I’ve Been a Runway Pit Photographer for 30 Years
09.13.17

Dan Lecca has been a runway pit photographer for 36 years. With the help of his business partner and wife, Corina, he’s perhaps become the name most synonymous with the field. Name a brand or magazine, he’s shot for it. Name a designer, he’s worked with them. Known for his understanding of light — one of the most challenging aspects of shooting runway — Lecca’s had a front-row seat to the changing fashion industry over the past decades. I got him on the phone between NYFW shows to ask him how he got to where he is and what he’s noticed along the way. — Haley


How it started

It happened by accident. I took an interest into photography in 1976 when I took a trip with my wife Corina and our children to Romania, where I am originally from, to visit family. I bought a camera for the first time. It was a Cannon with a normal lens. I ended up liking a few images  so much that I thought to myself, I might as well get a wider lens and a zoom.

I started taking pictures of windows because I was working for a textile company and I wanted to get ideas of colors for next season. Eventually, I ended up at a fashion show by accident, and I took pictures of somebody filming there, the way I do now. They said, “Do you want to work for me?” And that’s how it happened. Totally by accident.

Photo by Patrick McMullan/Patrick McMullan via Getty Images

Before that, I studied fine arts for 11 years. I was a painter, a sketcher. I did all sorts of artistic things. And I also was able to sew clothes. When I was very young in Romania, when I was not able to buy a pair of jeans, I made them myself. So all of this was sort of clicking together as I starting shooting fashion shows.

What makes a show special

Now, my favorite designers do not necessarily have to do with the way they cut clothes. It has to do with the way they present them, meaning, in a certain perfect light, with a certain choice of models, with an amazing piece of music and choreography. When all of that fits together beautifully, the fashion show becomes an absolute piece of art. I love being there and shooting it.

Back in the day, I remember a few occasions when the designer came out for a finale bow, and I actually had tears in my eyes. Some shows from Alexander McQueen come to mind; some shows from Claude Montana; some shows from unknown designers who basically didn’t care about the rules of the world. And even sometimes a Calvin Klein show! This was in the old days, of course – not today. A lot of what happens today on the runway is almost a pale joke of what we did in the past.

I would say the fanfare peaked in the late 80s and the beginning of the 90s, and the supermodels became something. I wouldn’t call what we have today “supermodels” – they are just a bunch of good models. I wonder what is the point of using the same girls over and over and over with just a small difference of makeup and clothing? They are really the same girl. And it makes the designer almost lose its identity in my mind. In the past, only certain shows – and there were not that many – used the supermodels. They could not afford them, otherwise.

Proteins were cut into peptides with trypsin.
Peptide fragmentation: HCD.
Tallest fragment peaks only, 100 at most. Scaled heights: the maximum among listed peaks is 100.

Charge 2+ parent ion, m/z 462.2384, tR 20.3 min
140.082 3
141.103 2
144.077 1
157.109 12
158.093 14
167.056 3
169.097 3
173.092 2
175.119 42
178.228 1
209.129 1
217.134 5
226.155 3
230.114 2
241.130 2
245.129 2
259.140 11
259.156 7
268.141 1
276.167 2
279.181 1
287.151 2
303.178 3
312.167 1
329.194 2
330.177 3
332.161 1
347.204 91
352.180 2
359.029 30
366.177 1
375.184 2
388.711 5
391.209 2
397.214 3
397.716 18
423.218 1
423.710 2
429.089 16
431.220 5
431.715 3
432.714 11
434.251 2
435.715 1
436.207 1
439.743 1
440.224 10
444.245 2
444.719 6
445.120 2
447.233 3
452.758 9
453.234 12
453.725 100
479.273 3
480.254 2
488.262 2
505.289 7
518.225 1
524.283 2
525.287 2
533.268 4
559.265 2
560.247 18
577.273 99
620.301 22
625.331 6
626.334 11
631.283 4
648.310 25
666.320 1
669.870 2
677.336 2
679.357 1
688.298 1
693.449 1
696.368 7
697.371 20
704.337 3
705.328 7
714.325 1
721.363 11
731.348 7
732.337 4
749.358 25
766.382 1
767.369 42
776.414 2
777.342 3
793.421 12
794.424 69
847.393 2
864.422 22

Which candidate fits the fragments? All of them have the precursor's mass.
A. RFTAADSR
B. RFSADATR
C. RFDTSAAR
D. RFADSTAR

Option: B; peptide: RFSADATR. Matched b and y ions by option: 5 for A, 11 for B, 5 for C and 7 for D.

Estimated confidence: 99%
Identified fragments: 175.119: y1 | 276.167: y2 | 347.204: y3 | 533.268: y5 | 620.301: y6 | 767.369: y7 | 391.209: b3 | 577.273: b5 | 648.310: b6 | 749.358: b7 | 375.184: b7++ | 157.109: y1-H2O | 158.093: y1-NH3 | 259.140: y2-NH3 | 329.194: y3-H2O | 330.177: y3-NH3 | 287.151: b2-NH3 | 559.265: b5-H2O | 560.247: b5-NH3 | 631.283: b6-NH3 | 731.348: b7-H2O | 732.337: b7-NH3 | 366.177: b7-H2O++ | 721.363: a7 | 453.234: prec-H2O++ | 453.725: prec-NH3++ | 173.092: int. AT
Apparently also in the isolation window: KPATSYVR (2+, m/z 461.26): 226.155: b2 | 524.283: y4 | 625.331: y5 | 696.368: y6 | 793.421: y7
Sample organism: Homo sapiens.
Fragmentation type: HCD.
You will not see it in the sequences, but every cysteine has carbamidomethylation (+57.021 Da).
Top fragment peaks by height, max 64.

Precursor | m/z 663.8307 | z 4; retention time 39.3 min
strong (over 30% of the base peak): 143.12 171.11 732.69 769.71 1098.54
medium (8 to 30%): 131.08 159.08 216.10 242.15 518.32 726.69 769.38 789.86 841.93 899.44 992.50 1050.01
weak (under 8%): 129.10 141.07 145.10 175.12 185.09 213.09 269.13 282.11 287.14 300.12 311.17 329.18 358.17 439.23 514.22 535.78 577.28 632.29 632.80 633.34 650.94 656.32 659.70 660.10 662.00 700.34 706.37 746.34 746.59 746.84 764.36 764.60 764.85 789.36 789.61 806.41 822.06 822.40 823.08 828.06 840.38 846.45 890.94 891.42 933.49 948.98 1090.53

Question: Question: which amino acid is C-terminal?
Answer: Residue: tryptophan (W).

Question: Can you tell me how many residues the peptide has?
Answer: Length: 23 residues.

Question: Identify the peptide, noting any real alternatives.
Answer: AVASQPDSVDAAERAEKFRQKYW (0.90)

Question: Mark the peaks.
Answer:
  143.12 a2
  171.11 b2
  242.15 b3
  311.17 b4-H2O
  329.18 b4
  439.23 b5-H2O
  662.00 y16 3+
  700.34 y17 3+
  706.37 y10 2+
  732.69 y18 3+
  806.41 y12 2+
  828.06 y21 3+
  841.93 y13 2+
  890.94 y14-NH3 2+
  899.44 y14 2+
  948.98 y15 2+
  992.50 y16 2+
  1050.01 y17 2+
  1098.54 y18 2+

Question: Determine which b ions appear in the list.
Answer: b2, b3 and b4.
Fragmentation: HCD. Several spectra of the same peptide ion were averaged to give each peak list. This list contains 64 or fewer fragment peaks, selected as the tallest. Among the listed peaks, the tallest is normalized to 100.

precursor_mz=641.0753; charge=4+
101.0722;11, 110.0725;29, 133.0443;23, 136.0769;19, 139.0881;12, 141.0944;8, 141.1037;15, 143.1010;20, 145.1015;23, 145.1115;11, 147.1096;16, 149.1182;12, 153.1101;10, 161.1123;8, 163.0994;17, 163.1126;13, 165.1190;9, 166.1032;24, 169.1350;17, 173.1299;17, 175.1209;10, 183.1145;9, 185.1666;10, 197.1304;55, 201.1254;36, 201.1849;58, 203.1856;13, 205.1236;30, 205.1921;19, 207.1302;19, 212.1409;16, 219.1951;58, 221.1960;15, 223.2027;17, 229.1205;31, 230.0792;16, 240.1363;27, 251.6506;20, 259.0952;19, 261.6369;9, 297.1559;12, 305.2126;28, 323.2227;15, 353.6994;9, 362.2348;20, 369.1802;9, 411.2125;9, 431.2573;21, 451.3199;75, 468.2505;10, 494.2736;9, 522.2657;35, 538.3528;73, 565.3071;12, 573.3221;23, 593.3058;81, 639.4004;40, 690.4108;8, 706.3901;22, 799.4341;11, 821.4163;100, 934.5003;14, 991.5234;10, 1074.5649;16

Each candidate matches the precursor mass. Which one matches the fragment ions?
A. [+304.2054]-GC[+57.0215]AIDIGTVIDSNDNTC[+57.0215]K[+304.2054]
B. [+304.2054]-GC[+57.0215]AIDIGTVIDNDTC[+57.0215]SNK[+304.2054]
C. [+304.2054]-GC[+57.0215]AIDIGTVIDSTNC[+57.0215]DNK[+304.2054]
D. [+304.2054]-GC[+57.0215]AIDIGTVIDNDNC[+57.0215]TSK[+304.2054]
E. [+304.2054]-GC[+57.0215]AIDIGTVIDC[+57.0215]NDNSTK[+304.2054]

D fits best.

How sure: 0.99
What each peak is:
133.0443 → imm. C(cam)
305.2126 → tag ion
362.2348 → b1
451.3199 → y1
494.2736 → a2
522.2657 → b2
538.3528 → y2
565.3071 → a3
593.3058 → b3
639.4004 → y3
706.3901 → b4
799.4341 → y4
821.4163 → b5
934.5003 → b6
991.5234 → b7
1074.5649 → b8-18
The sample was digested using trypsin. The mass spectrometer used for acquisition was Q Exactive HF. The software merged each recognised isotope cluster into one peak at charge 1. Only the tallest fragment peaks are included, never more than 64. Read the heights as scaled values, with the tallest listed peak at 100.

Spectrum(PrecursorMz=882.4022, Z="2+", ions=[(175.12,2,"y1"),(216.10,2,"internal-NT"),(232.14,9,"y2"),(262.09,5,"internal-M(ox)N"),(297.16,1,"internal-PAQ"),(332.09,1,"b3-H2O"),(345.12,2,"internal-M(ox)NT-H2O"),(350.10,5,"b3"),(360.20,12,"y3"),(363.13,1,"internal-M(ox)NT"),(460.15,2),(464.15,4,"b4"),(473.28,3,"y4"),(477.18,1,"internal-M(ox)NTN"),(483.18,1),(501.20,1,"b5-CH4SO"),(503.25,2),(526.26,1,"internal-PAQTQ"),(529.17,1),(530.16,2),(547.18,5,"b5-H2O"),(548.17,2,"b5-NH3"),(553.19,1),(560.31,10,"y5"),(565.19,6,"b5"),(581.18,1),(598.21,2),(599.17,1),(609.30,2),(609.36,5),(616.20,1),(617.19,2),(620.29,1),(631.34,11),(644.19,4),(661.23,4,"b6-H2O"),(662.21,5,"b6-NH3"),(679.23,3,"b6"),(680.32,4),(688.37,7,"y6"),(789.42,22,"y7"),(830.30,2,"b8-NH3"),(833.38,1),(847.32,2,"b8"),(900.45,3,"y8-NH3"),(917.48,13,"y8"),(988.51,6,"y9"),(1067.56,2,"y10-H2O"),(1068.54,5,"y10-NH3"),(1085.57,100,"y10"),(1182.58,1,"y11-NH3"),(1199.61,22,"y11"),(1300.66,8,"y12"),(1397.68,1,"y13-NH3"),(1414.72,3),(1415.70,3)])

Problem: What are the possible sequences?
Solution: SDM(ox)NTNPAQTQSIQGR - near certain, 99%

The shows I dread are in very poor conditions, with too many clothes in the line up. In my mind, less is more. You don’t need to show a hundred pieces of clothing when you can just show 12 or 16 magnificent dresses and call it a day. Actually, one of the most stunning moments in my shooting career, and my life, was one of [John] Galliano’s collection. It was just 16 dresses, and he showed them in a hotel that was like palace with magnificent high ceilings and a lot of rooms. He used the supermodels, as we called them. There were only 16 dresses! And it left you breathless and speechless.

Photo by Thomas Concordia/WireImage

How pit photography has changed

The most important part of getting a good runway shot is the lighting, the makeup, the choice of models, the choice of music. When all of these come together harmoniously, it makes it a real spectacle that you enjoy watching. My eyes go up and down the figure that is approaching and coming into focus. Composition is super important. In the old days, what was more important to me — and nobody complained because in the old days nobody cared whether you were able to shoot all 50 looks head-to-toe without missing one – they were interested in how you saw those clothes as the photographer. So, it was about finer shots of the model rather than full length. Backs, sides. Sometimes the photo was on the diagonal. All of that made it more dynamic, more artistic, more interesting.

I did not like Lincoln Center; I preferred Bryant Park. But I did always prefer to have it in one location. At Bryant Park, even people like Donna Karan, Calvin Klein, and Oscar de la Renta showed there. Everybody, all the big names, showed there. Now, I drive myself to shows or take the subway. Sometimes I walk if it’s easiest and fastest.